A team of archaeologists from the United States and Mexico has detected chili pepper residues in over 2,000-year-old pottery samples unearthed at the site of Chiapa de Corzo in southern Mexico.
Flowering plants of the genus Capsicum are usually referred to as chili peppers. There are relatively few sites in Mesoamerica, Central America, and South America that contain remains of Capsicum, and therefore, we know little about how pre-Columbian people used chili peppers in those regions.
In a new study, reported in the open-access journal PLoS ONE, the archaeological team used chemical extractions to reveal the presence of chili residues in pottery vessels from Chiapa de Corzo. Some of these vessels were over 2,000 years old, dating from 400 BC to 300 CE.
The scientists found chili residue in multiple types of jars and vessels, which suggests that Mixe-Zoquean and Maya cultures may have been using chili peppers for many different culinary purposes.
For instance, Capsicum was found in a vessel called a sprouted jar, which is used for pouring a liquid into another container.
The archaeologists suggest that chili peppers may have been used to prepare spicy beverages or dining condiments.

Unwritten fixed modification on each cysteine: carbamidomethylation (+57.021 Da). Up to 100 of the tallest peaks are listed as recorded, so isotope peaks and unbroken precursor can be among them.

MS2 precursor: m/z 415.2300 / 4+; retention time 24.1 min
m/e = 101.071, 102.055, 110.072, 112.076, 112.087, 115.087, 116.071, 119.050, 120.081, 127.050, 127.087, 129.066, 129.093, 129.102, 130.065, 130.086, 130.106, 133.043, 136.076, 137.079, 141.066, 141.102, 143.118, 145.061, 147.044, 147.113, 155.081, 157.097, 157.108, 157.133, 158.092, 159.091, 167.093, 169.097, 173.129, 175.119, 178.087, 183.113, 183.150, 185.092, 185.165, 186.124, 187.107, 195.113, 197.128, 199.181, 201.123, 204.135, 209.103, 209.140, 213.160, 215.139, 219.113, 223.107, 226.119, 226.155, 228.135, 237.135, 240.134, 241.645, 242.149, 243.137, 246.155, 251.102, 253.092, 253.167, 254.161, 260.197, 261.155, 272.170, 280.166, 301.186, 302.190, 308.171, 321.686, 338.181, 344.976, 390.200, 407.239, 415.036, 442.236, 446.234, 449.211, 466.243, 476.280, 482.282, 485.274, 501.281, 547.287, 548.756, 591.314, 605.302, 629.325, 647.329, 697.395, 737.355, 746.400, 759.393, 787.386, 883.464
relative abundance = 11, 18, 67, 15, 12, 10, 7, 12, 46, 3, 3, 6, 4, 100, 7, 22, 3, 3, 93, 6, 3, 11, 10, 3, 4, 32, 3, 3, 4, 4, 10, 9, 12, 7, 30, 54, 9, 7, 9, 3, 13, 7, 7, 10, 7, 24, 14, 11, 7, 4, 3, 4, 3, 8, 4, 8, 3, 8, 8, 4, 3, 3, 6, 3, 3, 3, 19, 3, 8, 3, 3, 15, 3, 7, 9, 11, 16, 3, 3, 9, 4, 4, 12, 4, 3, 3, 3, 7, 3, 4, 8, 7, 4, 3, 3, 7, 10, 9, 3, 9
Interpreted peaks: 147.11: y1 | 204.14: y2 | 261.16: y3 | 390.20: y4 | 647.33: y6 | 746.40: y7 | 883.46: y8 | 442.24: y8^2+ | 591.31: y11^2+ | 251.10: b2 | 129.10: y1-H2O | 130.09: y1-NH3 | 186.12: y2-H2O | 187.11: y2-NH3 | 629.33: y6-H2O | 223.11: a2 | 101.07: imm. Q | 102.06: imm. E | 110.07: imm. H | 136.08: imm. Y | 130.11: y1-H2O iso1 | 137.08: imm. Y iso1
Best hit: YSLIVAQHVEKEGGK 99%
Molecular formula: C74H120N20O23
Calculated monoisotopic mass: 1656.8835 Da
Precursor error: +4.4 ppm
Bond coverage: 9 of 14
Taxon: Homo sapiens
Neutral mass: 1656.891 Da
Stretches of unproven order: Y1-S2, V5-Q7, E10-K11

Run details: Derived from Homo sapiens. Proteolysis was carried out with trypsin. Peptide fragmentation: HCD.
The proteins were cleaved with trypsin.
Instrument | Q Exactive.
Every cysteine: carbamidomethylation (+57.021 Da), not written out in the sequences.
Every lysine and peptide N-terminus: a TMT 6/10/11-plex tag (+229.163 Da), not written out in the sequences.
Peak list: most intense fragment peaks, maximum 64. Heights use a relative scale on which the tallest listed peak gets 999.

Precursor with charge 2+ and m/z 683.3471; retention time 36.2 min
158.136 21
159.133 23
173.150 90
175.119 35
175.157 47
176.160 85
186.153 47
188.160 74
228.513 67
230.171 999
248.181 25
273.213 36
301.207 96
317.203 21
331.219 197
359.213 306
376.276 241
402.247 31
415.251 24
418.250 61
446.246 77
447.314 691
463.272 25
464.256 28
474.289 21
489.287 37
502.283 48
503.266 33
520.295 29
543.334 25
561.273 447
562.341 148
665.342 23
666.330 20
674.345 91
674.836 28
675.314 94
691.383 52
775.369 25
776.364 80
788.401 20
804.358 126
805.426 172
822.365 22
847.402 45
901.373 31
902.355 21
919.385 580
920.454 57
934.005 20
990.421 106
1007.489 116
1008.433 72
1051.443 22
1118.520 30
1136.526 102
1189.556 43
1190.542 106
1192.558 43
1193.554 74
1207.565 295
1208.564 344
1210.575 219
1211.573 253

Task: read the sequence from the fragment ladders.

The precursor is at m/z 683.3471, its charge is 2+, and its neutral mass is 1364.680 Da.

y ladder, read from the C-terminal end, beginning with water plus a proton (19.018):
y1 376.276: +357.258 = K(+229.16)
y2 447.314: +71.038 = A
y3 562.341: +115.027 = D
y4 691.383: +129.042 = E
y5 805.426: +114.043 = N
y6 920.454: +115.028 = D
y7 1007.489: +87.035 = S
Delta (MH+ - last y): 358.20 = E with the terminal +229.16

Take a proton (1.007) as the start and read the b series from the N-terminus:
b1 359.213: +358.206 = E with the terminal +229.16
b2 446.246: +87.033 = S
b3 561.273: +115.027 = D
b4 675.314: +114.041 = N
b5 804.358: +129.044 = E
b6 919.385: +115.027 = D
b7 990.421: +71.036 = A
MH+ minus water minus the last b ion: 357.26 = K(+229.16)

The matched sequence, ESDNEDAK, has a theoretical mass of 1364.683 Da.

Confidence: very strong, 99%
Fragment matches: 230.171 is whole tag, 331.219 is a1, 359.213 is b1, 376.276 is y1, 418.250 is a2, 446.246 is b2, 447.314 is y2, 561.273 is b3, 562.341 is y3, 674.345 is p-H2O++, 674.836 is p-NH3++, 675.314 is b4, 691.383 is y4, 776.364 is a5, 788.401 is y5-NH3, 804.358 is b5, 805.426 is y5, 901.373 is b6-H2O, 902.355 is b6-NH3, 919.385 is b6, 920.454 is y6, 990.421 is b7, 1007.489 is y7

“The significance of our study is that it is the first of its kind to detect ancient chili pepper residues from early Mixe-Zoquean pottery in Mexico,” said lead author Dr Terry Powis from Kennesaw State University.
“While our findings of Capsicum species in these Preclassic pots provides the earliest evidence of chili consumption in well-dated Mesoamerican archaeological contexts, we believe our scientific study opens the door for further collaborative research into how the pepper may have been used either from a culinary, pharmaceutical, or ritual perspective during the last few centuries before the time of Christ.”
Bibliographic information: Powis TG et al. 2013. Prehispanic Use of Chili Peppers in Chiapas, Mexico. PLoS ONE 8 (11): e79013; doi: 10.1371/journal.pone.0079013